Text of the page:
1917 war movie branded ‘greatest’ battle epic since Saving Private Ryan
It's been hailed as one of the greatest war films in years.
The epic 1917 tells the tale of two soldiers in World War One sent on a suicide mission to deliver a message across No Man’s Land in a bid to prevent another unit being wiped out by a German trap.
But for one of the two main stars, researching the role uncovered his own real-life connection to the Great War.
Dean-Charles Chapman, who plays Lance Corporal Blake, discovered his great-great grandfather had been shot in No Man’s Land.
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He says: “I read a book called The Western Front Diaries and it’s snippets of diary entries from the soldiers in the First World War.
“I actually found my great-great grandfather had a diary entry. He talks about how he fought in the First World War and was part of the cavalry – he got shot, was wounded in No Man’s Land and survived out there for four days.
“He ended up surviving the war and working in the first poppy factory that opened in Richmond in London.
“So I read that to get in the head-space for stepping on to set.”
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Chapman, who played King Tommen in Game Of Thrones, also made off with a souvenir from the film set – the rings worn by his character, which helped him get in the frame of mind of a young Tommy.
He says: “In the costume department of Shepperton Studios, there was a big wall of photographs, including one of three soldiers.
“There was one in particular who was just so relaxed, leaning up against a truck, his shirt was undone, his jacket was half hanging off and he had two rings, one on the middle finger, one on the little finger. That relaxed mannerism he had, I just thought: ‘I like that’.
“So I had Blake wear the middle ring and the pinky ring and I actually nicked that from set and I’ve got it in my bedroom.”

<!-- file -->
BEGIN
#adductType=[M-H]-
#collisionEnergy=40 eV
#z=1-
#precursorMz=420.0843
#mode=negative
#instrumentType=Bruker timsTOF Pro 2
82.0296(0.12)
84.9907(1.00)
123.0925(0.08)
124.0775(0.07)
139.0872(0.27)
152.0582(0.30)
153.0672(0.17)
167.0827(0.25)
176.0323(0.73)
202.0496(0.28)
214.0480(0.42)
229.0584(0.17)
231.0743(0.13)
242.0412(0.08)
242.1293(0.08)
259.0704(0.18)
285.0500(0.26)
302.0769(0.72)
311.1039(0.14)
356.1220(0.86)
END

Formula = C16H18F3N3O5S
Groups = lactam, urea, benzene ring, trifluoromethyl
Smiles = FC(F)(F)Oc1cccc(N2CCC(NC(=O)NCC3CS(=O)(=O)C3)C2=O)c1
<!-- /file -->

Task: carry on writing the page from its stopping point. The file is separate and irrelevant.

Chapman’s co-star in the film is Sunshine On Leith star George MacKay, but 1917 is packed with A-listers.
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They include Dr Strange star Benedict Cumberbatch, Kingsman’s Colin Firth, Bodyguard actor Richard Madden, Dad’s Army star Daniel Mays and Fleabag’s Andrew Scott.
It is directed by Sam Mendes, who was inspired by the story his own grandfather told him about carrying a message in World War One. At first the Skyfall director thought the nature of the war – the fight over a small piece of ground – meant it would be impossible to tell.
He says: “The First World War was a war where hundreds of thousands of people lost their lives over a tiny stretch of land. There seemed to be a story possible to tell in this epic journey these two soldiers could take.”
The film was shot as one take – meaning scenes are not separate and audiences follow the two characters without a break in the action.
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But that meant there was little room for mistakes as Andrew Scott, who plays battle-hardened Lieutenant Leslie discovered when his cigarette lighter failed to ignite and they had to redo his scene.
He says: “The great challenge is you don’t want to mess it up. If you’re doing a scene six minutes long and if you make a mistake in minute four or five, you can’t just do that bit again, you have to start from the beginning.”
Mendes adds: “Andrew in his only scene made more mistakes than anyone else! It was Lighter-gate.
“You can have seven minutes of magic and then if someone trips or a lighter doesn’t work or if they forget half a line you have to start again and none of it is usable. There were some really tough days.”
The film is astounding, stuffed with tense moments and brutal scenes showing the horror of the war. It is being called the best war movie since Saving Private Ryan.
Mendes insists he didn’t want to make a history lesson, but instead hoped to show the reality of what happened through the eyes of two normal soldiers faced with a horrendous experience.
He says: “I think most of us know how the war ended but I felt this movie could have just as easily been two German soldiers or two Belgian soldiers. It’s about the experience of war rather than the historical moment.
“Through two men’s experiences you see the panorama of death and destruction that was the Great War.
“My way of honouring the men and civilians who fell on all sides was to tell the story of these two men in just over two hours. For me it’s about the human connection.”
● 1917 is out on January 10.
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